John and Ellen were of the Baptist faith. Maple Branch Baptist Church was organized September 29, 1866, and John was chosen as church clerk. Ellen was baptized by Rev. J. M. Hayman on September 30, 1866 at Maple Branch. After moving to Joshua Creek, they became members of Mt. Moriah Baptist Church. John was a delegate from Mt. Moriah to the South Florida Baptist Association meeting at Oak Grove Baptist Church in Hernando County in 1875. At the Fifth Annual Session of the Manatee Missionary Baptist Association, convened at Mt. Moriah in November 1880, J. W. Whidden, R. C. Hendry, I. A. Redd, Maxwell Whidden and Henry Langford were appointed an executive committee.
John W. Whidden, a member of the Democratic Party, served in influential positions. He represented Manatee County in the Assembly (House of Representatives) in 1866 and in the sessions of 1881 and 1883. He was a member of the Senate from the 27th district 1885, 1887, 1893, 1895, 1901, 1903. In 1887, he was President pro tempore. On June 15, 1878, Governor Drew appointed him Lieutenant Colonel of the 5th Brigade of the State Militia. Senator Whidden sponsored the bill creating DeSoto County from Manatee County on May 19, 1887. On December 12, 1888, he was appointed by Governor Perry as a delegate to represent Florida at the Southern Interstate Immigration Convention held at Montgomery County, Alabama.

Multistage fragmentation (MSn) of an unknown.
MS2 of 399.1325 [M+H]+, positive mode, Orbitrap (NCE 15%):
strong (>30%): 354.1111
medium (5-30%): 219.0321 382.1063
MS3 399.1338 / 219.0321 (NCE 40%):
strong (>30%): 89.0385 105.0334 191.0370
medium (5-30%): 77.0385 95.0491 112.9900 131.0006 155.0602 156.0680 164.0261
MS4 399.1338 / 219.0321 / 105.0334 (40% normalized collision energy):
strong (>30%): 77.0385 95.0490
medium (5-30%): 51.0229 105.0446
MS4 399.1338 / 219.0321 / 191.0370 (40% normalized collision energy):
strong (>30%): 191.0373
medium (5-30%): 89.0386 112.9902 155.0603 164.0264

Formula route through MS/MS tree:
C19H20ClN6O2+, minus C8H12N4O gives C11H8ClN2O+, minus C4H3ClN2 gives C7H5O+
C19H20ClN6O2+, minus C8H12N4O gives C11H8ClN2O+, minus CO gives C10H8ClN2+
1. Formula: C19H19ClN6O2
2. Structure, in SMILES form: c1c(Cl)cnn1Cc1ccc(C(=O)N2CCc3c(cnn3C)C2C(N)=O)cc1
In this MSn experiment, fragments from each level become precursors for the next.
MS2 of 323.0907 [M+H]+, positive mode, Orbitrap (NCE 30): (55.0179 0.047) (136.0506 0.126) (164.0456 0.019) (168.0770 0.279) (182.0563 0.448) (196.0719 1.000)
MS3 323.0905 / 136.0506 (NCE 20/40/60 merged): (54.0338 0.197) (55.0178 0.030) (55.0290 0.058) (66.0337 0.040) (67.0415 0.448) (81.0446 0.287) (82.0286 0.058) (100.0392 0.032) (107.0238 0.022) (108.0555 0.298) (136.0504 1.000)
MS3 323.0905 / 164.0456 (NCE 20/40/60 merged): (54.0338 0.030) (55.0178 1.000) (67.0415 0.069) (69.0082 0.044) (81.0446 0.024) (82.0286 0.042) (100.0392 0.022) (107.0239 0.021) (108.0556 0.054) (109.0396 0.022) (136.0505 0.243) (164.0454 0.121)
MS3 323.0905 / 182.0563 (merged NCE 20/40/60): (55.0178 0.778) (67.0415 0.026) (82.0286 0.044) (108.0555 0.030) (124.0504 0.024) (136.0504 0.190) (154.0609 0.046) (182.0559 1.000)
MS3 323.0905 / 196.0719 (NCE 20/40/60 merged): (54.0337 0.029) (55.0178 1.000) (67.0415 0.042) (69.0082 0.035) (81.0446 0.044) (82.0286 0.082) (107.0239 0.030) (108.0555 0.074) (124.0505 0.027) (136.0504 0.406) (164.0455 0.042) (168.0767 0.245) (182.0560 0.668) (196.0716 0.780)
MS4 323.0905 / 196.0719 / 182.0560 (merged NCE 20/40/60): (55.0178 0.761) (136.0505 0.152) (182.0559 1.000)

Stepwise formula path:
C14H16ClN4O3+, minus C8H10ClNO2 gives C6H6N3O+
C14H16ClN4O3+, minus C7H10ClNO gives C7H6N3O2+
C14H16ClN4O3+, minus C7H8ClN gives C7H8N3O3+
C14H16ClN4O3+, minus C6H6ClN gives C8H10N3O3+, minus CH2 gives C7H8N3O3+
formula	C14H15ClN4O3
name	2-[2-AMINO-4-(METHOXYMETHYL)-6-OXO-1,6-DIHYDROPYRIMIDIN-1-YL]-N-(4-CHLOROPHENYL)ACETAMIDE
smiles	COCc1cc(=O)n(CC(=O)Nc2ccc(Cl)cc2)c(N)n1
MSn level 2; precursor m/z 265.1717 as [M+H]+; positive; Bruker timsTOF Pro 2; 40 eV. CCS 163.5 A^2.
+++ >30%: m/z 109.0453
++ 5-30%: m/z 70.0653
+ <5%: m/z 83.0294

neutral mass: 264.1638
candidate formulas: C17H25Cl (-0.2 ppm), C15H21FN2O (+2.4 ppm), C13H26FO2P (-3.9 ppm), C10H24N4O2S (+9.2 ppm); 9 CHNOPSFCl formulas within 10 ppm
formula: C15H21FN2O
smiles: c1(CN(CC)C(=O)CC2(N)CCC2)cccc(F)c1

Florida Times-Union, April 29, 1886, p. 3, col. 1, reported that the RR has been in operation to Arcadia as of March 4 and “at Arcadia, J. W. Bailey has a general merchandise store. T. J. Herndon is Postmaster and D. S. Williams keeps the village school of thirty-five pupils. Religious services are held in the school house. Within a radius of a mile are sixteen families. There are also thirty-two families in the Joshua creek country, from three to eight miles to the east, who have a postoffice, church and school house, but will come to Arcadia for their supplies…”
John was a founding father of Arcadia, Florida. The DeSoto County Times Centennial issue of May 14, 1987 stated:
"The accepted origin of the name Arcadia is attributed to the Reverend James 'Boss' Hendry, a Baptist lay minister who built a store and began a sawmill near the Peace River ferry in 1883....In addition to his sawmill Hendry operated an open air store near the ferry crossing at Peace River. In late 1884, he sold the stock in his store to Captain John W. Whidden, who had moved to Arcadia in 1883 and purchased a 120-acre tract of state land that extended north from what today is Gibson Street to Oak Ridge Avenue and west from North Manatee Avenue to the city limits. Prior to purchasing Hendry's stock, Whidden contracted with John S. G. Kabrich for the construction of a wooden store at the Peace River ferry crossing. Upon completion the store was reportedly the largest on the Peace River between Ft. Meade and Ft. Ogden."
The Whidden store was sold after two years to J. W. Bailey.
On December 6, 1886, at the time Arcadia was incorporated, J. W. Whidden, James D. Haywood, and T. J. Herndon were chosen by the 31 qualified voters present as the managers of the election. Previously at a meeting at the Whidden store, it had been decided at the suggestion of Col. C. D. Douglas to officially rename Tater Hill as Arcadia. (Rev. James M. Hendry had unofficially named the area in honor of Arcadia Albritton Coker in the summer of 1883.) It was necessary to legalize the name as it had been promised a post office, and the postal officials had requested the name of town.